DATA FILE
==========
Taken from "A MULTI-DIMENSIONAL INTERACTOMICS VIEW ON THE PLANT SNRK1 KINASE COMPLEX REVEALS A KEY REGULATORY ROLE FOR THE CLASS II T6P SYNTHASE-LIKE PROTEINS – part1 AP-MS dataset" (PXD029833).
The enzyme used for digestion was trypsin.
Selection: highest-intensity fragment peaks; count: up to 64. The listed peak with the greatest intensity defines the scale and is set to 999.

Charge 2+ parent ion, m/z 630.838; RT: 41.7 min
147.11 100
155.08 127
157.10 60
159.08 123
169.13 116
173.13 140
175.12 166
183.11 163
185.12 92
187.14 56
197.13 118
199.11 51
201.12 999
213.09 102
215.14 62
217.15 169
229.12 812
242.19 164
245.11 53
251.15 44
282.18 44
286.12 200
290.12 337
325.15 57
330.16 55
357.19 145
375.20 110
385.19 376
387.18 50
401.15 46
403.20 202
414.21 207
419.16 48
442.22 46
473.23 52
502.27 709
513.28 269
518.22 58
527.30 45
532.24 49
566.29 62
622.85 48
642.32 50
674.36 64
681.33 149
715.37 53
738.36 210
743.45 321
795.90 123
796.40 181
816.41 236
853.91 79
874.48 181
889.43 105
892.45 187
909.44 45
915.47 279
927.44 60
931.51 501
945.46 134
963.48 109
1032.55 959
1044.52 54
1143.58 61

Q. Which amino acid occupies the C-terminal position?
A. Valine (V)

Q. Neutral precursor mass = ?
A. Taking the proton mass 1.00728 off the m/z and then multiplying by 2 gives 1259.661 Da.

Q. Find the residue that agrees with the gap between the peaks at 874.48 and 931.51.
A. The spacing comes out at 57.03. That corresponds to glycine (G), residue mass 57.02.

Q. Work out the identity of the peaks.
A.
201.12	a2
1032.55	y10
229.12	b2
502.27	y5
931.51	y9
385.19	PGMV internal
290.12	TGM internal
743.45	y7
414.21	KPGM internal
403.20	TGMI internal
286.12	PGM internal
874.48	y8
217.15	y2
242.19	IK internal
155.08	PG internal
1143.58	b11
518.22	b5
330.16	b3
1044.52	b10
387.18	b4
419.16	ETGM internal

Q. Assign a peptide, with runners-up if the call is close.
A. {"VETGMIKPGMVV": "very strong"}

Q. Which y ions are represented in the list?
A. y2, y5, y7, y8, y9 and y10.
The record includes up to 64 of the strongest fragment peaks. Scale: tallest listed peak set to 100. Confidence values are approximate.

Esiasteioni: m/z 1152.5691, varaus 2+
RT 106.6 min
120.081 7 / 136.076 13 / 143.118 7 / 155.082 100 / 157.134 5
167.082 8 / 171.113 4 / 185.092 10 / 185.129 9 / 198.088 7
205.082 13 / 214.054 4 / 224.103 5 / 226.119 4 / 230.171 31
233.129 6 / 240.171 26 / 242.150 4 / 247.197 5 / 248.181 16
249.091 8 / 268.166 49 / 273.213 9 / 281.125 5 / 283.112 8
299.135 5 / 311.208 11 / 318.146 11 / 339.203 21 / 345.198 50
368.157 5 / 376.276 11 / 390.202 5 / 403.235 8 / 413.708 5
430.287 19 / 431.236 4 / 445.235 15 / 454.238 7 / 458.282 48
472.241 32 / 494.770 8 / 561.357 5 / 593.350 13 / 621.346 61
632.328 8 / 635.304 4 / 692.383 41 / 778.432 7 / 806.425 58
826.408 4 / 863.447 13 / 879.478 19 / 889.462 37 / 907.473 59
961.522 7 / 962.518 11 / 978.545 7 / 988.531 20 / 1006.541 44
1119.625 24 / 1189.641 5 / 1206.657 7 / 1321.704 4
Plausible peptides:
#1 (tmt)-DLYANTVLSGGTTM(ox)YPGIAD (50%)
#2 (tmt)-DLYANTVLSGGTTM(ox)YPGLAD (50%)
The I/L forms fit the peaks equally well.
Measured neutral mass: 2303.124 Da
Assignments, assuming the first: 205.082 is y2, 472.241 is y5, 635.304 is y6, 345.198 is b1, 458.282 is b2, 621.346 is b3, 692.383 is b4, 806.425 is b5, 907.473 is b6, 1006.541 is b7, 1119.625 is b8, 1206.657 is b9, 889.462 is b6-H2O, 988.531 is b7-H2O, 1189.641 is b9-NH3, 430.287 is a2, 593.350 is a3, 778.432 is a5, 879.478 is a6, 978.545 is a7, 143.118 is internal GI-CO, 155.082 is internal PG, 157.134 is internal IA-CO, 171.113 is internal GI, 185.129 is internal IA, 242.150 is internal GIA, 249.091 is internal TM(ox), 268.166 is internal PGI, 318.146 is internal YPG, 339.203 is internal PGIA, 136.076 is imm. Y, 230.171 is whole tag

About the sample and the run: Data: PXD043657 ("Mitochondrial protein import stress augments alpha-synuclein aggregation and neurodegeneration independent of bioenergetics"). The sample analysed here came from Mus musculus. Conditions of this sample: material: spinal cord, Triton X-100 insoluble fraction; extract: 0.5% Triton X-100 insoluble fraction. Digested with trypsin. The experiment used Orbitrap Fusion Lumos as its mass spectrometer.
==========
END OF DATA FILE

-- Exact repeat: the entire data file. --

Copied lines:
Taken from "A MULTI-DIMENSIONAL INTERACTOMICS VIEW ON THE PLANT SNRK1 KINASE COMPLEX REVEALS A KEY REGULATORY ROLE FOR THE CLASS II T6P SYNTHASE-LIKE PROTEINS – part1 AP-MS dataset" (PXD029833).
The enzyme used for digestion was trypsin.
Selection: highest-intensity fragment peaks; count: up to 64. The listed peak with the greatest intensity defines the scale and is set to 999.

Charge 2+ parent ion, m/z 630.838; RT: 41.7 min
147.11 100
155.08 127
157.10 60
159.08 123
169.13 116
173.13 140
175.12 166
183.11 163
185.12 92
187.14 56
197.13 118
199.11 51
201.12 999
213.09 102
215.14 62
217.15 169
229.12 812
242.19 164
245.11 53
251.15 44
282.18 44
286.12 200
290.12 337
325.15 57
330.16 55
357.19 145
375.20 110
385.19 376
387.18 50
401.15 46
403.20 202
414.21 207
419.16 48
442.22 46
473.23 52
502.27 709
513.28 269
518.22 58
527.30 45
532.24 49
566.29 62
622.85 48
642.32 50
674.36 64
681.33 149
715.37 53
738.36 210
743.45 321
795.90 123
796.40 181
816.41 236
853.91 79
874.48 181
889.43 105
892.45 187
909.44 45
915.47 279
927.44 60
931.51 501
945.46 134
963.48 109
1032.55 959
1044.52 54
1143.58 61

Q. Which amino acid occupies the C-terminal position?
A. Valine (V)

Q. Neutral precursor mass = ?
A. Taking the proton mass 1.00728 off the m/z and then multiplying by 2 gives 1259.661 Da.

Q. Find the residue that agrees with the gap between the peaks at 874.48 and 931.51.
A. The spacing comes out at 57.03. That corresponds to glycine (G), residue mass 57.02.

Q. Work out the identity of the peaks.
A.
201.12	a2
1032.55	y10
229.12	b2
502.27	y5
931.51	y9
385.19	PGMV internal
290.12	TGM internal
743.45	y7
414.21	KPGM internal
403.20	TGMI internal
286.12	PGM internal
874.48	y8
217.15	y2
242.19	IK internal
155.08	PG internal
1143.58	b11
518.22	b5
330.16	b3
1044.52	b10
387.18	b4
419.16	ETGM internal

Q. Assign a peptide, with runners-up if the call is close.
A. {"VETGMIKPGMVV": "very strong"}

Q. Which y ions are represented in the list?
A. y2, y5, y7, y8, y9 and y10.
The record includes up to 64 of the strongest fragment peaks. Scale: tallest listed peak set to 100. Confidence values are approximate.

Esiasteioni: m/z 1152.5691, varaus 2+
RT 106.6 min
120.081 7 / 136.076 13 / 143.118 7 / 155.082 100 / 157.134 5
167.082 8 / 171.113 4 / 185.092 10 / 185.129 9 / 198.088 7
205.082 13 / 214.054 4 / 224.103 5 / 226.119 4 / 230.171 31
233.129 6 / 240.171 26 / 242.150 4 / 247.197 5 / 248.181 16
249.091 8 / 268.166 49 / 273.213 9 / 281.125 5 / 283.112 8
299.135 5 / 311.208 11 / 318.146 11 / 339.203 21 / 345.198 50
368.157 5 / 376.276 11 / 390.202 5 / 403.235 8 / 413.708 5
430.287 19 / 431.236 4 / 445.235 15 / 454.238 7 / 458.282 48
472.241 32 / 494.770 8 / 561.357 5 / 593.350 13 / 621.346 61
632.328 8 / 635.304 4 / 692.383 41 / 778.432 7 / 806.425 58
826.408 4 / 863.447 13 / 879.478 19 / 889.462 37 / 907.473 59
961.522 7 / 962.518 11 / 978.545 7 / 988.531 20 / 1006.541 44
1119.625 24 / 1189.641 5 / 1206.657 7 / 1321.704 4
Plausible peptides:
#1 (tmt)-DLYANTVLSGGTTM(ox)YPGIAD (50%)
#2 (tmt)-DLYANTVLSGGTTM(ox)YPGLAD (50%)
The I/L forms fit the peaks equally well.
Measured neutral mass: 2303.124 Da
Assignments, assuming the first: 205.082 is y2, 472.241 is y5, 635.304 is y6, 345.198 is b1, 458.282 is b2, 621.346 is b3, 692.383 is b4, 806.425 is b5, 907.473 is b6, 1006.541 is b7, 1119.625 is b8, 1206.657 is b9, 889.462 is b6-H2O, 988.531 is b7-H2O, 1189.641 is b9-NH3, 430.287 is a2, 593.350 is a3, 778.432 is a5, 879.478 is a6, 978.545 is a7, 143.118 is internal GI-CO, 155.082 is internal PG, 157.134 is internal IA-CO, 171.113 is internal GI, 185.129 is internal IA, 242.150 is internal GIA, 249.091 is internal TM(ox), 268.166 is internal PGI, 318.146 is internal YPG, 339.203 is internal PGIA, 136.076 is imm. Y, 230.171 is whole tag

About the sample and the run: Data: PXD043657 ("Mitochondrial protein import stress augments alpha-synuclein aggregation and neurodegeneration independent of bioenergetics"). The sample analysed here came from Mus musculus. Conditions of this sample: material: spinal cord, Triton X-100 insoluble fraction; extract: 0.5% Triton X-100 insoluble fraction. Digested with trypsin. The experiment used Orbitrap Fusion Lumos as its mass spectrometer.